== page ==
Over the past week or so I’ve been working on unifying two projects: kanban-fetch and of-store. They have their similarites. both are command-line applications that interact with OmniFocus via ScriptingBridge and do something with the data. Both of them started off as small personal projects, closer to hacks than actual scripts, and have developed considerably due to the fact that since I wrote that article I’ve had people emailing me and asking all sorts of questions, which have forced me to add radical features like actual documentation and the like.

Both scripts kept on doing the same things: working out whether OmniFocus was running, working out which version of OF was running based on its application ID, working out if projects and tasks were completed, saving them to a SQLite database…the natural progression is to take all this common code and turn it into a reference library.

Oh look some writing

This morning Omni Group put out their newest edition of their desktop productivity/task-tracking app OmniFocus to great acclaim everywhere on the internet (or at least everywhere on the internet that cares about productivity applications for OS X, a small but very enthusiastic segment). To coincide with the launch they’ve also started a series called Inside Omnifocus, which explores how a number of people from different walks of life use OmniFocus in different ways to generally be better people. The very nice people at Omni Group decided to extend an invitation to me to write for the site, which I happily accepted.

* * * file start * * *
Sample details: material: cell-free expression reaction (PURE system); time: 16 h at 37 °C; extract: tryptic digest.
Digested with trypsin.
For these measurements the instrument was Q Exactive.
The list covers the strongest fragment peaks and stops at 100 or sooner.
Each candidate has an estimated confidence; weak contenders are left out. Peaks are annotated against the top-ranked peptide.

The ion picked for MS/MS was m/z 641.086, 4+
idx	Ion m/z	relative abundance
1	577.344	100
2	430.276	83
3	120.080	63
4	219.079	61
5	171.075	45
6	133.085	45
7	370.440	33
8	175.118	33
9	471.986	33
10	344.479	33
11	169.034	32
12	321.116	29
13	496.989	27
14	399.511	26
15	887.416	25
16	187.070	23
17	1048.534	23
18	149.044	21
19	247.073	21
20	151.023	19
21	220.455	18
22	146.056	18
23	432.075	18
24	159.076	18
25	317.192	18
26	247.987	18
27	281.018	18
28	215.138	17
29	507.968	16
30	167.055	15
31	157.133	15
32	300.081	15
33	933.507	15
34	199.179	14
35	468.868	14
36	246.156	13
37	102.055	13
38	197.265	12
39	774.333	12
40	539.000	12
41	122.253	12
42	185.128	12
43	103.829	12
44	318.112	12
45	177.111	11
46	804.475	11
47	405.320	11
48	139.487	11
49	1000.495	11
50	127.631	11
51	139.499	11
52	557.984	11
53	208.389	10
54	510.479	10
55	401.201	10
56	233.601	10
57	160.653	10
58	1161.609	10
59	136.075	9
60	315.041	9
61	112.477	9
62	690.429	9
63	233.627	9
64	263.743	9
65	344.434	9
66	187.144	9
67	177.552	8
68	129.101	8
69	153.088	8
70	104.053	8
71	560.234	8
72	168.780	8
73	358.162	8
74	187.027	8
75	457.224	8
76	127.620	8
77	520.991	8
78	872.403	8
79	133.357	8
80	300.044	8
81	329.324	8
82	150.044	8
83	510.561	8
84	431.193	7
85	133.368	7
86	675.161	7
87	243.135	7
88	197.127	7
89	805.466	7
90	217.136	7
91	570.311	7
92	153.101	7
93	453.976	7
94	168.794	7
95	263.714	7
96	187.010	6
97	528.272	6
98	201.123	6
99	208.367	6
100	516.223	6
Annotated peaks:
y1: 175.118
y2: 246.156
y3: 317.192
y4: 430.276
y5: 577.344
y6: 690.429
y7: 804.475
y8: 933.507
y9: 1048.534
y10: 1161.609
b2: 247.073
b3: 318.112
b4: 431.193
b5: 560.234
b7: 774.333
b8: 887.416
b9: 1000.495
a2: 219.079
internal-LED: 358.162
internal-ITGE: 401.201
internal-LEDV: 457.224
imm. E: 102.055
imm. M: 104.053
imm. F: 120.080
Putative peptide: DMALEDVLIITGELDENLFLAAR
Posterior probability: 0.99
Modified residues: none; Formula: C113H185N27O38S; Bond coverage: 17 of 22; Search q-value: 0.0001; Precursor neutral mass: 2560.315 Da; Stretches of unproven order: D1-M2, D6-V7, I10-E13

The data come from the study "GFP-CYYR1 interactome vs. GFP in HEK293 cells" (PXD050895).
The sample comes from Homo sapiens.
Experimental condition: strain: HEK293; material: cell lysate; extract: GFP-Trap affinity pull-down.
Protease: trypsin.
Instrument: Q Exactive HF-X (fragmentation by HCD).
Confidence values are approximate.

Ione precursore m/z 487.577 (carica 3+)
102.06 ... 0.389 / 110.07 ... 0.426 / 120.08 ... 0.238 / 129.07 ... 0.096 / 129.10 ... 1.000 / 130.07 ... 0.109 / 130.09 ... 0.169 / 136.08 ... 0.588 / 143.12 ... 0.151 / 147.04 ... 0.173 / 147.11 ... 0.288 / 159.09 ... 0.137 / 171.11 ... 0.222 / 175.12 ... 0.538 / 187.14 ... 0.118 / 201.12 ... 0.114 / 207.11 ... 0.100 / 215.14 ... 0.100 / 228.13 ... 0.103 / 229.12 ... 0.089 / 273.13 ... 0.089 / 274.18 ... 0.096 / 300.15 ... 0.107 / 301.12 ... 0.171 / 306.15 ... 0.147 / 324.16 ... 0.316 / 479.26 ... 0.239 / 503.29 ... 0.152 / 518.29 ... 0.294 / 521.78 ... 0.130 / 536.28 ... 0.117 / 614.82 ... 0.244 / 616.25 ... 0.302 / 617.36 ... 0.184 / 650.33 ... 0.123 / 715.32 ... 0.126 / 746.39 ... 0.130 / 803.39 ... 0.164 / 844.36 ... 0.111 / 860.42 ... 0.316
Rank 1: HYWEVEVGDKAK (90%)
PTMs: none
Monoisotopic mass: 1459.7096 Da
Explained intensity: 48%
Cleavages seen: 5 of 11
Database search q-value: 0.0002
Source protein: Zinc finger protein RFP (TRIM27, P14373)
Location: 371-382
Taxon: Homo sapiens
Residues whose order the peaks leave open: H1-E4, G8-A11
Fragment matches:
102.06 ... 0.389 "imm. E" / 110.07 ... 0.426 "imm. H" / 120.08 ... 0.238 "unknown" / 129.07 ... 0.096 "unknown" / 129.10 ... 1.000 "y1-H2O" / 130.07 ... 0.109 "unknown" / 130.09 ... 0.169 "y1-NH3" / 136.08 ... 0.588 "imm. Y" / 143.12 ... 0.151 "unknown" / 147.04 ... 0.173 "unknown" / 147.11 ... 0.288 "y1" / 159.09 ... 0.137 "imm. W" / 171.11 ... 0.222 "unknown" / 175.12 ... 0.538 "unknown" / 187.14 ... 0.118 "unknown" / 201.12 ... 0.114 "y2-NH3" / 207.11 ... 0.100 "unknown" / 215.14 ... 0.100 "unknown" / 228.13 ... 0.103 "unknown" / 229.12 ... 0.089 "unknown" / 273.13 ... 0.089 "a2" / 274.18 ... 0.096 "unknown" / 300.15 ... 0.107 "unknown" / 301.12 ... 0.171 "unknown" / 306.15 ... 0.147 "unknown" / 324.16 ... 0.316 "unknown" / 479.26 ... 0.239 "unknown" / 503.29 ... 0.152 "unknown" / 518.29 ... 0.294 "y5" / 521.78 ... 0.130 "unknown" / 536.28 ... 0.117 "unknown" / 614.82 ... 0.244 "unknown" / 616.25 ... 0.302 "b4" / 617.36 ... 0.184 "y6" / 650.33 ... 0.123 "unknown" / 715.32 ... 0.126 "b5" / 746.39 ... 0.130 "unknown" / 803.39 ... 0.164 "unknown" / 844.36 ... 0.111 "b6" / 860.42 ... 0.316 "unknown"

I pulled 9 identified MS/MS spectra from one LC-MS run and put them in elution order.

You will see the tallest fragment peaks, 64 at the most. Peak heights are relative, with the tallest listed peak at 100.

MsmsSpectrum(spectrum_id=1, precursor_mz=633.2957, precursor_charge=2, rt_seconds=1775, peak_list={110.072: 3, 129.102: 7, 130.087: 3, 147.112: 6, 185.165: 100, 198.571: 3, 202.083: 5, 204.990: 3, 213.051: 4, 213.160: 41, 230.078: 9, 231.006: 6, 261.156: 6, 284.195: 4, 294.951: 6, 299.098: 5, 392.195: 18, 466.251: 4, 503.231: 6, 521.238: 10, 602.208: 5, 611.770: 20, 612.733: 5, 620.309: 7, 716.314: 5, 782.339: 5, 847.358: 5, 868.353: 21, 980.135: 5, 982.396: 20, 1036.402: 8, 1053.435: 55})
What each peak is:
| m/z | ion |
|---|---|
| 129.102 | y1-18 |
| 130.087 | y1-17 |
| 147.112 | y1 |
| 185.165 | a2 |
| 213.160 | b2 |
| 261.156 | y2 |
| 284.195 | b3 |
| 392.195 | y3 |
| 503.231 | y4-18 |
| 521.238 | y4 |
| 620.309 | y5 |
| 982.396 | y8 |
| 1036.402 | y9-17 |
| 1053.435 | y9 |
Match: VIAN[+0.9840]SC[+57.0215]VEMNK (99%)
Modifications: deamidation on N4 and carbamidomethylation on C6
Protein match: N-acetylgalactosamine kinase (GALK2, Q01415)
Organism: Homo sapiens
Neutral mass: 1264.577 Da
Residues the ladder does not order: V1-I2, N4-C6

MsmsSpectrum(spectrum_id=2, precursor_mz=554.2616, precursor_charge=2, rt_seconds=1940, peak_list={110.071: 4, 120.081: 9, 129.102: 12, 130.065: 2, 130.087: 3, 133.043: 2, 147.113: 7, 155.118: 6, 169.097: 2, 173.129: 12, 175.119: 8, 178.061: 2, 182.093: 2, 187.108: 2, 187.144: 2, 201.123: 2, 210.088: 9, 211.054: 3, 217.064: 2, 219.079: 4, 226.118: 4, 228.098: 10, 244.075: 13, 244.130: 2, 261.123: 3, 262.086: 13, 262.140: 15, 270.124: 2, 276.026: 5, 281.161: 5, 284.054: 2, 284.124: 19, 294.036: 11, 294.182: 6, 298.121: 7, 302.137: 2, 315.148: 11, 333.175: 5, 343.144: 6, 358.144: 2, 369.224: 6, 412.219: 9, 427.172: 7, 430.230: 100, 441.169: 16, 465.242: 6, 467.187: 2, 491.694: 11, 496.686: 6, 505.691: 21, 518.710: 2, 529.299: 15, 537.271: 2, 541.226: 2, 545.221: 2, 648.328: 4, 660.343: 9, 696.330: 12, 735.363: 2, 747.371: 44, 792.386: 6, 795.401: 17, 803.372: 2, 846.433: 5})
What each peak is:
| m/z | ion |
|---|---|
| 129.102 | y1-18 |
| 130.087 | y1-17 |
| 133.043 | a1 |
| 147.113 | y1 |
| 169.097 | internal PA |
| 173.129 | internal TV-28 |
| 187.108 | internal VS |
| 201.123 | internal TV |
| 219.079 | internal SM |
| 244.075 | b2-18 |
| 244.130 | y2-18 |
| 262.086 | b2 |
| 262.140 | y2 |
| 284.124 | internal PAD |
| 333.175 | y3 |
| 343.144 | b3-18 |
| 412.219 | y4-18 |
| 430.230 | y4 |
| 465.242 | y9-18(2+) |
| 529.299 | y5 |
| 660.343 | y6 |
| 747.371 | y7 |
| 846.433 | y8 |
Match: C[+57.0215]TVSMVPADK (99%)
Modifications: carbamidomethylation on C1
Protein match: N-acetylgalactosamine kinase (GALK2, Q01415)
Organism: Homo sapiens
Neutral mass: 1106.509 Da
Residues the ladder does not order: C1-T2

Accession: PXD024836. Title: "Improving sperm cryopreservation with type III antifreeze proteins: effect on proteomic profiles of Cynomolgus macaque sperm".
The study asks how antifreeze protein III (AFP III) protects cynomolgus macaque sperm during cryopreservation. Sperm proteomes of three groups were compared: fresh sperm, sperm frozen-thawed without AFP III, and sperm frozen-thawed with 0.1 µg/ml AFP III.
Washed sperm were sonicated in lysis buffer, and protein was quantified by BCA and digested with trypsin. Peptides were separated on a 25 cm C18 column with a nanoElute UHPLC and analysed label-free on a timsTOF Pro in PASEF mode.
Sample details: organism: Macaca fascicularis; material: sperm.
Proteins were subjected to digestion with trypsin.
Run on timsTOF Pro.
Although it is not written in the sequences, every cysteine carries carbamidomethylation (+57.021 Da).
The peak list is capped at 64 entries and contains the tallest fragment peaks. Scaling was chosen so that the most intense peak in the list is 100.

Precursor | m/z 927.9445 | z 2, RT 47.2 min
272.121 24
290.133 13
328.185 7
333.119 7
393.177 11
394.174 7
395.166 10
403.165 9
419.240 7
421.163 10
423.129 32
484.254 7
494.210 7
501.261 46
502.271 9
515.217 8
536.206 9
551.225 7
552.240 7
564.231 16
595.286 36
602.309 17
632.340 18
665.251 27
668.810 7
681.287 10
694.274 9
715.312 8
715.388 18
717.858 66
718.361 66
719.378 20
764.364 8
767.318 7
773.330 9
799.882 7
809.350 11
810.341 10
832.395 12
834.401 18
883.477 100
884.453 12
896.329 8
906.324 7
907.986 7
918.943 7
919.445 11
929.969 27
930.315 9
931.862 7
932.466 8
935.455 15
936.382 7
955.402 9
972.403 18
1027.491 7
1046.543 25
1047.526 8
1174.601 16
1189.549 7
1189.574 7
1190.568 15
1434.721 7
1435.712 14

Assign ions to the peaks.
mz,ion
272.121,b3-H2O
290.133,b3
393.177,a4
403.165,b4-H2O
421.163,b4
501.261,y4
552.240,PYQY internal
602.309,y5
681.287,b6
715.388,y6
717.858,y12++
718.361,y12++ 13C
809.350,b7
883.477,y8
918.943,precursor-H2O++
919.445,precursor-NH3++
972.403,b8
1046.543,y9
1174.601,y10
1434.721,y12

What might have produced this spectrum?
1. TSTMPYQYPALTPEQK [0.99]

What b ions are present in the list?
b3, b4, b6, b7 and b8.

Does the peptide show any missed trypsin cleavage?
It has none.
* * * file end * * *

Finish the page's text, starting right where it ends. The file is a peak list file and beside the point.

The site went live this morning (my time), and resulted in the above uptick in visitor numbers. So, uh, hello new visitors!

One foot in front of the other

I’ve been slowly - slowly - plodding away at coding MailSend, my work-in-progress, learn-as-you-go email-sending application. With thesis-writing out of the way I’ve got a bit more time to devote to this project, and while every step is slow as treacle, I am getting somewhere.

Today marks the culmination of several days’ painstaking work getting NSOutlineView to play nice, which finally ended in an IMAP “sent mail” selector that I feel I can be proud of:

Customising NSAlert: accessory views